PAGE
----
Femme d’Afrique

Translated by: Mildred Mortimer. Original language: French
Bamako, Mali

Aoua Kéita

Bamako, Mali
1912 – 1890

From Medical School in Dakar to the Maternity Clinic in Gao

Upon graduating from the medical school in Dakar in 1931, I found myself in Gao (northern Mali) towards the end of December. As soon as I was notified that I would be posted to this city, considered by Bamako residents to be another world, friends and relatives were upset. My father was advised to use his influence and connections to convince the head doctor of the French Soudan (Mali) to go back on his decision. That would not have been difficult because my father was well regarded in this milieu. He was well regarded by the chief doctor of the health service in spite of his impulsive nature and his frequent rebellion against injustice.

I am particularly grateful to the man who, given his era, was progressive in his way. Never having acted in my stead in critical circumstances, he discussed the question with me in the presence of Amadou Kéita, one of my older brothers who had just returned from Sokolo near Niono where he had been pursuing Koranic studies for fifteen years.

My determination was unwavering for two reasons: first, because I had confidence in myself and in the future, and then, because I felt drawn to this beautiful part of my country by some magical spell or some god. When I learned of the decision, I had no feeling of being sent too far away; on the contrary, I had the fortunate impression of now being available to the population of a second native city where I would discover a second family and make new friends. In a word, I was happy and proud to be able to put my modest expertise to the service of a population that had never known a mid-wife. I asked my father not to intervene and to let me assume the position in Gao.

Our discussion took place in front of my apartment, if that is what we can call the two square huts in adobe brick that measured three square meters. It formed a promontory in this large courtyard that composed the family compound. All the other huts, almost twenty-five of them, were constructed in roughly the same style, but grouped around one another so there was no compound wall. It was in early December, the tenth, if my memory is correct. The temperature was moderate, almost chilly for Bamako residents, but comfortable for those of Dakar residents of which now I was now. It was about eleven o’clock at night; all my visitors – and I had quite a few – had gone home. My fiancé, young doctor Daouda Diawara, was the last to leave. It was a true African night, the sky lit by a dazzling moon as bright as as the beacon of a lighthouse.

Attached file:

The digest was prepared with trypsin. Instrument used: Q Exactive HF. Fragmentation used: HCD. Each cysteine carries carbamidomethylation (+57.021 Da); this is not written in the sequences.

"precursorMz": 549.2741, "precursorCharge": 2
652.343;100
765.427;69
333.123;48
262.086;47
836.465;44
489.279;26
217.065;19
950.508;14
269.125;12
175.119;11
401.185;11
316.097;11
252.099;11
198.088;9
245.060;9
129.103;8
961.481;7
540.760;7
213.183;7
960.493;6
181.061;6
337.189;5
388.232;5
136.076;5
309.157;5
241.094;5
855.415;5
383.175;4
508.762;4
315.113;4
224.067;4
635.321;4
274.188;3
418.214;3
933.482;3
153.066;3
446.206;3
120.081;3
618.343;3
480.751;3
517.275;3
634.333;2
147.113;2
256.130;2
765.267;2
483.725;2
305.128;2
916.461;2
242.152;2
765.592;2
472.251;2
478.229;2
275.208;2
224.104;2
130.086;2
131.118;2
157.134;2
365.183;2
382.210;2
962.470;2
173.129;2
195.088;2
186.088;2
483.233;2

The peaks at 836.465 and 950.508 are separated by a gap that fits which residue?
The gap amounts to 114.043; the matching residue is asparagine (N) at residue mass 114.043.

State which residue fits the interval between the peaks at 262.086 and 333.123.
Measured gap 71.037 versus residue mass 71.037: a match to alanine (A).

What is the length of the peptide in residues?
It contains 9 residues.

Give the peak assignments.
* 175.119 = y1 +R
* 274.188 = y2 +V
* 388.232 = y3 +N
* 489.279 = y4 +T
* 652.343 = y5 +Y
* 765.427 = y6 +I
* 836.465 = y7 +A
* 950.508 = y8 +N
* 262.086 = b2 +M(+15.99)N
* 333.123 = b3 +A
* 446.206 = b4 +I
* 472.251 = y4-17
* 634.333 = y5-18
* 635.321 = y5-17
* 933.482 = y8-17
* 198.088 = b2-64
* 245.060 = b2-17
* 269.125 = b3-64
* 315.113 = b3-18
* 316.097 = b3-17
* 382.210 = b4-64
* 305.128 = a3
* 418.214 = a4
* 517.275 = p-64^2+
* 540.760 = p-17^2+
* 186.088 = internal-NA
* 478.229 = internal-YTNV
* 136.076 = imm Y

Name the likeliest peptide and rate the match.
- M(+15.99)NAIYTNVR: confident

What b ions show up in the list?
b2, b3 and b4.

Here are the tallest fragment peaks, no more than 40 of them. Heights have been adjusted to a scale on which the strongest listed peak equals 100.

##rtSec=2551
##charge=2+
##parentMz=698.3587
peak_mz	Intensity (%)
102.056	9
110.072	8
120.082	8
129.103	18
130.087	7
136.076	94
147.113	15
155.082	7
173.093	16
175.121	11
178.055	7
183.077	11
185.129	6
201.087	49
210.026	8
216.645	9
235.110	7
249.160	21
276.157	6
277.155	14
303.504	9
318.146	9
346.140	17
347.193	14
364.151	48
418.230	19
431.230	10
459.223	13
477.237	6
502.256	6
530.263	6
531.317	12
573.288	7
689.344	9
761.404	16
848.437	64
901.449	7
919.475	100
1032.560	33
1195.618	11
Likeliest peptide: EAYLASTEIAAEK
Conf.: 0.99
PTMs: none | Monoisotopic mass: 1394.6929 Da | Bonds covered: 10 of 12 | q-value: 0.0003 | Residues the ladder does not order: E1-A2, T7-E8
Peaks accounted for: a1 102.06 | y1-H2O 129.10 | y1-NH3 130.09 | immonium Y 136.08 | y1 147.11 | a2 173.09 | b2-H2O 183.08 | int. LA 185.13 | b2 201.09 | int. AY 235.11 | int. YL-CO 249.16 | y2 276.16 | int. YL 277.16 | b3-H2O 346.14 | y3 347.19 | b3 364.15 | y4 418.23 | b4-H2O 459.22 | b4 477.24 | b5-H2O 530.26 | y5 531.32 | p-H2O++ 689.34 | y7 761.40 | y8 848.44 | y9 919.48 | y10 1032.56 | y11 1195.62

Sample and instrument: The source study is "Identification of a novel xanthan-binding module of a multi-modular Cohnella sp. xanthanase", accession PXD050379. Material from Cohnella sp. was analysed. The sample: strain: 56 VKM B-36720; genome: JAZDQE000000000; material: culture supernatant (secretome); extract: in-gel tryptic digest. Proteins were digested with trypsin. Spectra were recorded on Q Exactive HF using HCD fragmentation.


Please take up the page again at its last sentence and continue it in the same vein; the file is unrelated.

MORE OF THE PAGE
After several seconds of reflection my father spoke as if talking to himself, in any case, speaking more to my brother than to me. “I created an adventurer, let’s let her go to the limit, let’s pray to God for her success.”

Following this declaration he wished me good night in a clear voice whose tone I knew very well how to interpret. It was without reproach. I would say even affectionate and confident. Then he slowly made his way to my mother’s hut where she, spinning cotton by the light of an oil lamp, watched us in silence. This woman who was so sweet and affectionate towards all her children — four girls and a boy whom she dearly loved — was profoundly traditional. For her, the place for a young girl, a future wife, was at home not at school where the school experience might offend her moral code. Constancy personified everything she did, she was equally opposed to the departure of a young girl alone in a region as far away as Gao, which, in her view, was at the other end of the world. Very humbly, she asked her husband to give me in marriage as soon as possible, so as block everything. She had in mind a young relative who was a tailor by trade; my father, for his part, preferred a young doctor. A new discussion ensued which resulted in my departure for Gao three days later. My father comforted my mother and urged her to express her best wishes for my fulfillment.




This extract is translated from the French original: Aoua Kéita, Femme d’Afrique. La vie d’Aoua Kéita racontée par elle-même [African Woman. The life of Aoua Kéita as told in her own words] (Paris: Présence Africaine, 1975), pp. 27-8. Permission to reproduce this short extract in translation has been sought from the original publisher, Présence Africaine.